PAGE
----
This is a membership card proving that I was on the "death trains" during the Iasi pogrom of June 29-30. The membership card was issued on 12th March 1947 by the Association of the Fatal Trains Survivors. At the same time, the membership card also proves that I was subsequently hospitalized in the Podu Iloaiei labor camp during 29th June-20th November 1941.
On 'that Sunday' [29th June 1941], Jewish men were taken out of their houses by force and taken to the Police Precinct. We had heard that Jews would be issued some sort of residence permit by the authorities. As we didn't hurry to get to the police precinct, on Sunday morning about 4 sergeants from the police station and a few civilians entered our house. We were threatened and taken out of the house. My mother and sisters were forced to get out of the house as well, but they were released immediately afterwards. They made father and us, the boys, walk towards the police precinct along Cuza Voda St. in single file and with our hands raised above our heads. Even if this happened 65 years ago, I cannot forget the horror on my mother's face when they took us out of the house, but neither can I forget her joy when 6 out of 7 men returned home. She was the happiest of all mothers. I lost a brother then, Iosel, and to this day I don't know where he is buried. I would offer a reward even now to find out where he is.
The chaos at the Police precinct was indescribable. There were Romanian gendarmes and I think I even saw a few German soldiers wearing helmets with "SS" written on them who were delivering blows left and right with a baseball bat. Dead people were already lying in the courtyard of the Police Precinct, there was blood and scattered brains everywhere. It was for the first time in my life when I saw dead bodies. I was so terrified.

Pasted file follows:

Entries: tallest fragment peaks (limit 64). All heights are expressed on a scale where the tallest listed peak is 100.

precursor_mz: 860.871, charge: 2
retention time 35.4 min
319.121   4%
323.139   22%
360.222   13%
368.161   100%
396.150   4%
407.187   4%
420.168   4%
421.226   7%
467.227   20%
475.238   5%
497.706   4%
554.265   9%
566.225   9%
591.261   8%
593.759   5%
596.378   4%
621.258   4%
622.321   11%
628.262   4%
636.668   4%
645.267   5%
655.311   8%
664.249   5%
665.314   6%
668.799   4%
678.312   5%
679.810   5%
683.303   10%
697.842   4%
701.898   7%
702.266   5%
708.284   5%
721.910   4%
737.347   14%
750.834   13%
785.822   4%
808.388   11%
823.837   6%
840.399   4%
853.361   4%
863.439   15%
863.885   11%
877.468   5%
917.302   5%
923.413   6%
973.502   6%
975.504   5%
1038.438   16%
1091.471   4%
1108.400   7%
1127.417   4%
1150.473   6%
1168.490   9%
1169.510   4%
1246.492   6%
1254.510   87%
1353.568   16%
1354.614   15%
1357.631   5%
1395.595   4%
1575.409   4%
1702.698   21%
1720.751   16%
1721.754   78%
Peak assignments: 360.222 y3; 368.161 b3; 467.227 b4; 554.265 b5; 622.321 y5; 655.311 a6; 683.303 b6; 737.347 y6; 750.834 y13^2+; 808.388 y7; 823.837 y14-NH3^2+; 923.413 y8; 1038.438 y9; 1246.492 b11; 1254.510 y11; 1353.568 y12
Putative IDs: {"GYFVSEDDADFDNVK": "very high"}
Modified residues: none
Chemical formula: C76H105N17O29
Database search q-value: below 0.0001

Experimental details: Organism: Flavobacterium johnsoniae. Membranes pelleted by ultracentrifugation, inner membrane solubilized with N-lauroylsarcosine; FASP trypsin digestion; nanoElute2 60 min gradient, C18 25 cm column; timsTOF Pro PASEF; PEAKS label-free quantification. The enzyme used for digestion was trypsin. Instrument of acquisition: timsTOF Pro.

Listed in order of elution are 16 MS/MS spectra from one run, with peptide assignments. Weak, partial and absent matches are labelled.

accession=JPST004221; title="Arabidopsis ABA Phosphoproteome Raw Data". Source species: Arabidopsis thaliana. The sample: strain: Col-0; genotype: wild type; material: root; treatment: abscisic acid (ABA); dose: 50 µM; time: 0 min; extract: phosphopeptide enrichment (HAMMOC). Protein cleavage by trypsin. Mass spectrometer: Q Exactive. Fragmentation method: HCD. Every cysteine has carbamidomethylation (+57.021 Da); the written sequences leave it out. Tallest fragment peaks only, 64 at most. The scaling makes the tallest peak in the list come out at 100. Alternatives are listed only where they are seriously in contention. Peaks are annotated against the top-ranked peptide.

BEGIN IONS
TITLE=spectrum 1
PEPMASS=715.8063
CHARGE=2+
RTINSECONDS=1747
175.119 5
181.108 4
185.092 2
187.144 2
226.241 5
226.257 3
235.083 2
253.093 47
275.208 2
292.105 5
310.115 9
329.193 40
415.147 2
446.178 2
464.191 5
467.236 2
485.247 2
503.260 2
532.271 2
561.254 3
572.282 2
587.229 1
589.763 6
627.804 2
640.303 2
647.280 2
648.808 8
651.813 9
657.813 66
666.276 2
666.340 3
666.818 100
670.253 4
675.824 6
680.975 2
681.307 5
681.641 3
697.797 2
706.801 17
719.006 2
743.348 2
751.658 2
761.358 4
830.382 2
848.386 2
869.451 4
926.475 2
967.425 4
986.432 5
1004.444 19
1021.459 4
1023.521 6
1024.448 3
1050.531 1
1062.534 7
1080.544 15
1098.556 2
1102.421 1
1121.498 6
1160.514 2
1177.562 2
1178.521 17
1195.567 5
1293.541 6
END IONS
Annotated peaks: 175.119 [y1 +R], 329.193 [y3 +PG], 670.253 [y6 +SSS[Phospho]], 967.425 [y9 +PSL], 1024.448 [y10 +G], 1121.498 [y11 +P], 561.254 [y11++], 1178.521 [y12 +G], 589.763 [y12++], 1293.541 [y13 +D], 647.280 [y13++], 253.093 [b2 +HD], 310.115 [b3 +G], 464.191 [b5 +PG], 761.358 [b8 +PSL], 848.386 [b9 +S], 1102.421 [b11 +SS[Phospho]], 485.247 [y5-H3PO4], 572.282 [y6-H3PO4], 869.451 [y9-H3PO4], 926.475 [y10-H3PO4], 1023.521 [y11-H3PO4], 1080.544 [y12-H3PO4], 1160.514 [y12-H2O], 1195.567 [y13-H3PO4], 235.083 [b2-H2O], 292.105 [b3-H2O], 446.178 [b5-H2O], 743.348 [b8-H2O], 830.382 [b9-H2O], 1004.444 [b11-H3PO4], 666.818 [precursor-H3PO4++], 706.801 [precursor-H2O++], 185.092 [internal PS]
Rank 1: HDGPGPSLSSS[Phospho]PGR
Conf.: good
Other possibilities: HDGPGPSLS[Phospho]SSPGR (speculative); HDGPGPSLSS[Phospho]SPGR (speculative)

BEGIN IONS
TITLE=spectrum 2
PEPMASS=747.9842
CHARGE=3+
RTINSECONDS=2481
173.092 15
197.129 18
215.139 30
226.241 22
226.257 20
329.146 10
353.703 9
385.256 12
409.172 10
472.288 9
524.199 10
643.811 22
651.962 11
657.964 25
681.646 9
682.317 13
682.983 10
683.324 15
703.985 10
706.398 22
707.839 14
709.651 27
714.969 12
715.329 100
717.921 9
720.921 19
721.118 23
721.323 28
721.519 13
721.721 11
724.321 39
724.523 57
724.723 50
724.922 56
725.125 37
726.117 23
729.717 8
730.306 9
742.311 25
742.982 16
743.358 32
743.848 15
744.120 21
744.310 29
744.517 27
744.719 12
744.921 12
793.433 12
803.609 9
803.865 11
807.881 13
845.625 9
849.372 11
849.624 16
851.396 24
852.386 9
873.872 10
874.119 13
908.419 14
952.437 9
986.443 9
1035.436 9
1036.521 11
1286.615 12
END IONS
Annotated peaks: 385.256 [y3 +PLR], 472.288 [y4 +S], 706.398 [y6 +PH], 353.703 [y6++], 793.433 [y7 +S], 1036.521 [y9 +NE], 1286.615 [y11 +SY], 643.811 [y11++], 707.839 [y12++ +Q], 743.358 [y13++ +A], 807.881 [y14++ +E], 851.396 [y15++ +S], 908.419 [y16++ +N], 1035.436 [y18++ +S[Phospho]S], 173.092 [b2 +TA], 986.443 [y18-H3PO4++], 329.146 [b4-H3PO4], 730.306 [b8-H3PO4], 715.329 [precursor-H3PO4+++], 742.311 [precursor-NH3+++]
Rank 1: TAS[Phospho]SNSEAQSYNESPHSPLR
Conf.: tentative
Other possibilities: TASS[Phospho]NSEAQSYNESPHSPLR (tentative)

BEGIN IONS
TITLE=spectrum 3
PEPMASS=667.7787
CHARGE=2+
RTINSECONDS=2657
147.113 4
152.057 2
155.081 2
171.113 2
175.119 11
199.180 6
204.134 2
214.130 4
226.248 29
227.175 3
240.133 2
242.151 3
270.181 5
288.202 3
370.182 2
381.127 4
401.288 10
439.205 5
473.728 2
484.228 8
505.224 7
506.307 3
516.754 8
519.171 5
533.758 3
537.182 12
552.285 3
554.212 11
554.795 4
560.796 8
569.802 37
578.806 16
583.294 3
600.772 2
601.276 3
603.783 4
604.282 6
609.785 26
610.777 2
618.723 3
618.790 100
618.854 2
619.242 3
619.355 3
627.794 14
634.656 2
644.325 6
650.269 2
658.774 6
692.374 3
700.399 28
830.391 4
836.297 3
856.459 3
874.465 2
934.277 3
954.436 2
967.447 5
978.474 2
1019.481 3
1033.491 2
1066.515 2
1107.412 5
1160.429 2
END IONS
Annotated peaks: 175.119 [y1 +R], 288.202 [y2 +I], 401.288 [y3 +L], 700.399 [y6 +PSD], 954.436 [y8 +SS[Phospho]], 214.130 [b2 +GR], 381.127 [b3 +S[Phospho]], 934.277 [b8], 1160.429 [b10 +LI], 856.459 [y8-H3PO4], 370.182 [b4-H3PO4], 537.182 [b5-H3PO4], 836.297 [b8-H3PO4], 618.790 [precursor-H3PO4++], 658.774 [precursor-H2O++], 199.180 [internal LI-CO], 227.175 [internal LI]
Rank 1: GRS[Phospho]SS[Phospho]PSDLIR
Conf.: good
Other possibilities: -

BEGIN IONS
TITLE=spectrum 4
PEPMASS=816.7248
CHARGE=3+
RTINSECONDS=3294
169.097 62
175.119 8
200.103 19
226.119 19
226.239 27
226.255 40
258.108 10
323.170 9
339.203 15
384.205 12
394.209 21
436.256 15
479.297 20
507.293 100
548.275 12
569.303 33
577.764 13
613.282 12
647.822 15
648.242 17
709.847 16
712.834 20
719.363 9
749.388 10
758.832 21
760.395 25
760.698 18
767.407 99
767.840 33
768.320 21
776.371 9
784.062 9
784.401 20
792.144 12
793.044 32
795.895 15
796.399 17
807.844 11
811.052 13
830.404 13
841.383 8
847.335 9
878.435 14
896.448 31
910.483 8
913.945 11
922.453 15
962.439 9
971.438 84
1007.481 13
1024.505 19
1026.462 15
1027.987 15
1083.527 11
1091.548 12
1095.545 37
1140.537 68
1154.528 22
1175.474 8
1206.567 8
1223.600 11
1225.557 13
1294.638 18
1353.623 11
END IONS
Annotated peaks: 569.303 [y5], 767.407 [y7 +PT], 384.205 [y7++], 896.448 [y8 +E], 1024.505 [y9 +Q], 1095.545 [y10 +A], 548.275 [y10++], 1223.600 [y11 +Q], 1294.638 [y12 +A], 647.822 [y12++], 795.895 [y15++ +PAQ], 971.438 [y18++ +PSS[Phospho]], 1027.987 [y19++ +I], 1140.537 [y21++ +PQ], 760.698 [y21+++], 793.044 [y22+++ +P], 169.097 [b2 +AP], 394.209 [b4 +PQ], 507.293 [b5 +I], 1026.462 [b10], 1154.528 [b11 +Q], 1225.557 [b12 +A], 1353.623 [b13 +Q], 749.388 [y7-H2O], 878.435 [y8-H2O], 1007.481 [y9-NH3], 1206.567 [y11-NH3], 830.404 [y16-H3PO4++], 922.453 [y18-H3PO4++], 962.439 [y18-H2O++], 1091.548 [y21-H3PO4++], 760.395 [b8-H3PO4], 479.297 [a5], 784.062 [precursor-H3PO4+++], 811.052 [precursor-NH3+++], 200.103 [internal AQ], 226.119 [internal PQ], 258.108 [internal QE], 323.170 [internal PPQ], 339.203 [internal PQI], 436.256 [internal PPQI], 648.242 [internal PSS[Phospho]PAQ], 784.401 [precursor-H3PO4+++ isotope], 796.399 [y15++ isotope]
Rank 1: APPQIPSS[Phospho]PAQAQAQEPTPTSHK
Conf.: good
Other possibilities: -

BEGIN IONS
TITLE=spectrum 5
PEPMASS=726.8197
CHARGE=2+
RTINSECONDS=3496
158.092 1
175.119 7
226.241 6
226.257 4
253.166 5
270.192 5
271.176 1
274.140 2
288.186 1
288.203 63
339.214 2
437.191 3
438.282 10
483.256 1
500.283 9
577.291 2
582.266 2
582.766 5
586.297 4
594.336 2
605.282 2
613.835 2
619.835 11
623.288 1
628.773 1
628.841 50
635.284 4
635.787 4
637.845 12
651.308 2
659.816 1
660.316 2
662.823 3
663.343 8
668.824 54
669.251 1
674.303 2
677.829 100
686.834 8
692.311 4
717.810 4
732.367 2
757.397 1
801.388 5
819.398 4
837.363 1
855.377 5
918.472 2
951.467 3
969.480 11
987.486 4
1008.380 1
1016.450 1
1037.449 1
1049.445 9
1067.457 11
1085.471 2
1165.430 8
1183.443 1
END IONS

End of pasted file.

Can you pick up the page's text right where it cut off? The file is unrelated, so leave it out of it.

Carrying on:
After being taken to the Police precinct on "that Sunday," I was boarded on "the death trains." I was 17 at the time. It is extremely difficult for me to talk about this. I think no film director will ever be able to depict the experiences on "the death trains." To lie with the dead, covered with excrements. We made chairs and benches out of the dead. We stretched the dead bodies and sat on them, stepped on them. Later, on reading about Auschwitz and other concentration camps, I told myself: 'By God, perhaps those people were more fortunate than us. At least they entered the gas chamber and were dead in a matter of minutes.' We stayed inside these train cars which turned into gas chambers and people would die just like that, standing up. Now one, another one 10 minutes later, and so on. Nobody had any hope left of escaping with their lives. There were over 100 people in our train car, of which about 20 survived.
When I was among those who stepped off the train cars and were instructed to bury our dead, I still had no hope left of ever returning home. Anyone could kill you, nobody was accountable for their actions. One of my brothers, Leon, who was also on these trains, was taken to the hospital, as he slipped when he got off the train car and a portion of skin from his back was torn off. At first, we didn't even notice that Leon was missing, that's how exhausted and terrified we were.
We were lodged overnight in Jewish homes from Podu Iloaiei. The following day we were taken out in the field where the dead bodies were unloaded from the trains and we were forced to bury them. The smell was awful and it was so hot.